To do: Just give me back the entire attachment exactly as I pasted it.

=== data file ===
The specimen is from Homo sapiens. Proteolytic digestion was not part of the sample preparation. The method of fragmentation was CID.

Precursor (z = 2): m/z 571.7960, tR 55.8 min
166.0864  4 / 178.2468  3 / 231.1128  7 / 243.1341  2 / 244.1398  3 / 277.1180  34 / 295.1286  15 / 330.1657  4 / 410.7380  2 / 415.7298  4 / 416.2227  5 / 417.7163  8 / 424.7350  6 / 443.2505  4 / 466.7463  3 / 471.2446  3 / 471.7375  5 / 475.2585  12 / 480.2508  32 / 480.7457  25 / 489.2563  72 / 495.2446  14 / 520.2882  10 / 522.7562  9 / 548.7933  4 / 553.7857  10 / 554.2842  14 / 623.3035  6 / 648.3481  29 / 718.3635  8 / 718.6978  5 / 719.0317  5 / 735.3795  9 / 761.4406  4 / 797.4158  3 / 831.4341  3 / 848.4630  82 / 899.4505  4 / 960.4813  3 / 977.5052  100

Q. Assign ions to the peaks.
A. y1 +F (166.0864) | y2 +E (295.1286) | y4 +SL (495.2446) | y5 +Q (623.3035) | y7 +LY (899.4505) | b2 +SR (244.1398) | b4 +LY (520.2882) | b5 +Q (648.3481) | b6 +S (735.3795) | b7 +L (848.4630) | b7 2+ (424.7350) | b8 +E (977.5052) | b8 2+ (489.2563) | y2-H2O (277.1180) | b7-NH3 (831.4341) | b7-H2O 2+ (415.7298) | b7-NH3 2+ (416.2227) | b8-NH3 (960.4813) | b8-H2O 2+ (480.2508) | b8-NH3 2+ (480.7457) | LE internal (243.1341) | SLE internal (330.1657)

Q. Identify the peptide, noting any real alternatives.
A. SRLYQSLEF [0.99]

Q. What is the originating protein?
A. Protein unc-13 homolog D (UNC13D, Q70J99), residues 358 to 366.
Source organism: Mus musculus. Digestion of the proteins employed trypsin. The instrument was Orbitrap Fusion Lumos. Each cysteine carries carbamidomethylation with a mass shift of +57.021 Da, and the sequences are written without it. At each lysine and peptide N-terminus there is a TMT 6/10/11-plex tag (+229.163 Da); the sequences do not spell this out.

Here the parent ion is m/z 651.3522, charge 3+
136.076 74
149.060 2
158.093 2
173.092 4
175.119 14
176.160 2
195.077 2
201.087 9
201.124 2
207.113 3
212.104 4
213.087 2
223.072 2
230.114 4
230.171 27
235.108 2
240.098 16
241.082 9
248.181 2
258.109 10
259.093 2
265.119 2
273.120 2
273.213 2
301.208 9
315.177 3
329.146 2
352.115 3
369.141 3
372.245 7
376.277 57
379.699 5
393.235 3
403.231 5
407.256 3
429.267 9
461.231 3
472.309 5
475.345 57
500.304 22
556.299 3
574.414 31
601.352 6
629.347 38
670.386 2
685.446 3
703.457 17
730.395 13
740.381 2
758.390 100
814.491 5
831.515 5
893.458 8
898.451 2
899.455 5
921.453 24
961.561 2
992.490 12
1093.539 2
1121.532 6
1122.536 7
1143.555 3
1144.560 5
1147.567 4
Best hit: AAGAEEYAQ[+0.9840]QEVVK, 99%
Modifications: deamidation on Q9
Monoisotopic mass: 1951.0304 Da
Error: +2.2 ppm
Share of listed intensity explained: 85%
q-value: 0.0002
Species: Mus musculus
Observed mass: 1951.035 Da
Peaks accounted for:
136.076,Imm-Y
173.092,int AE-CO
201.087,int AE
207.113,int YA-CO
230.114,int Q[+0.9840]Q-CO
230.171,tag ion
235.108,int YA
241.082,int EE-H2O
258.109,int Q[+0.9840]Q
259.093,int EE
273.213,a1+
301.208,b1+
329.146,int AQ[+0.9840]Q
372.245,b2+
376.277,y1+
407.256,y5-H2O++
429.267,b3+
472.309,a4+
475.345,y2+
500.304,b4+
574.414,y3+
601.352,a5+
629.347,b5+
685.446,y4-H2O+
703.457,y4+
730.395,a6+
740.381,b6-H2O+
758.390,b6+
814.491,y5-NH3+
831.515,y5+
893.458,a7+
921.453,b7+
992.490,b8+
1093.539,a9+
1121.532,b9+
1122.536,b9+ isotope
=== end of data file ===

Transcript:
The specimen is from Homo sapiens. Proteolytic digestion was not part of the sample preparation. The method of fragmentation was CID.

Precursor (z = 2): m/z 571.7960, tR 55.8 min
166.0864  4 / 178.2468  3 / 231.1128  7 / 243.1341  2 / 244.1398  3 / 277.1180  34 / 295.1286  15 / 330.1657  4 / 410.7380  2 / 415.7298  4 / 416.2227  5 / 417.7163  8 / 424.7350  6 / 443.2505  4 / 466.7463  3 / 471.2446  3 / 471.7375  5 / 475.2585  12 / 480.2508  32 / 480.7457  25 / 489.2563  72 / 495.2446  14 / 520.2882  10 / 522.7562  9 / 548.7933  4 / 553.7857  10 / 554.2842  14 / 623.3035  6 / 648.3481  29 / 718.3635  8 / 718.6978  5 / 719.0317  5 / 735.3795  9 / 761.4406  4 / 797.4158  3 / 831.4341  3 / 848.4630  82 / 899.4505  4 / 960.4813  3 / 977.5052  100

Q. Assign ions to the peaks.
A. y1 +F (166.0864) | y2 +E (295.1286) | y4 +SL (495.2446) | y5 +Q (623.3035) | y7 +LY (899.4505) | b2 +SR (244.1398) | b4 +LY (520.2882) | b5 +Q (648.3481) | b6 +S (735.3795) | b7 +L (848.4630) | b7 2+ (424.7350) | b8 +E (977.5052) | b8 2+ (489.2563) | y2-H2O (277.1180) | b7-NH3 (831.4341) | b7-H2O 2+ (415.7298) | b7-NH3 2+ (416.2227) | b8-NH3 (960.4813) | b8-H2O 2+ (480.2508) | b8-NH3 2+ (480.7457) | LE internal (243.1341) | SLE internal (330.1657)

Q. Identify the peptide, noting any real alternatives.
A. SRLYQSLEF [0.99]

Q. What is the originating protein?
A. Protein unc-13 homolog D (UNC13D, Q70J99), residues 358 to 366.
Source organism: Mus musculus. Digestion of the proteins employed trypsin. The instrument was Orbitrap Fusion Lumos. Each cysteine carries carbamidomethylation with a mass shift of +57.021 Da, and the sequences are written without it. At each lysine and peptide N-terminus there is a TMT 6/10/11-plex tag (+229.163 Da); the sequences do not spell this out.

Here the parent ion is m/z 651.3522, charge 3+
136.076 74
149.060 2
158.093 2
173.092 4
175.119 14
176.160 2
195.077 2
201.087 9
201.124 2
207.113 3
212.104 4
213.087 2
223.072 2
230.114 4
230.171 27
235.108 2
240.098 16
241.082 9
248.181 2
258.109 10
259.093 2
265.119 2
273.120 2
273.213 2
301.208 9
315.177 3
329.146 2
352.115 3
369.141 3
372.245 7
376.277 57
379.699 5
393.235 3
403.231 5
407.256 3
429.267 9
461.231 3
472.309 5
475.345 57
500.304 22
556.299 3
574.414 31
601.352 6
629.347 38
670.386 2
685.446 3
703.457 17
730.395 13
740.381 2
758.390 100
814.491 5
831.515 5
893.458 8
898.451 2
899.455 5
921.453 24
961.561 2
992.490 12
1093.539 2
1121.532 6
1122.536 7
1143.555 3
1144.560 5
1147.567 4
Best hit: AAGAEEYAQ[+0.9840]QEVVK, 99%
Modifications: deamidation on Q9
Monoisotopic mass: 1951.0304 Da
Error: +2.2 ppm
Share of listed intensity explained: 85%
q-value: 0.0002
Species: Mus musculus
Observed mass: 1951.035 Da
Peaks accounted for:
136.076,Imm-Y
173.092,int AE-CO
201.087,int AE
207.113,int YA-CO
230.114,int Q[+0.9840]Q-CO
230.171,tag ion
235.108,int YA
241.082,int EE-H2O
258.109,int Q[+0.9840]Q
259.093,int EE
273.213,a1+
301.208,b1+
329.146,int AQ[+0.9840]Q
372.245,b2+
376.277,y1+
407.256,y5-H2O++
429.267,b3+
472.309,a4+
475.345,y2+
500.304,b4+
574.414,y3+
601.352,a5+
629.347,b5+
685.446,y4-H2O+
703.457,y4+
730.395,a6+
740.381,b6-H2O+
758.390,b6+
814.491,y5-NH3+
831.515,y5+
893.458,a7+
921.453,b7+
992.490,b8+
1093.539,a9+
1121.532,b9+
1122.536,b9+ isotope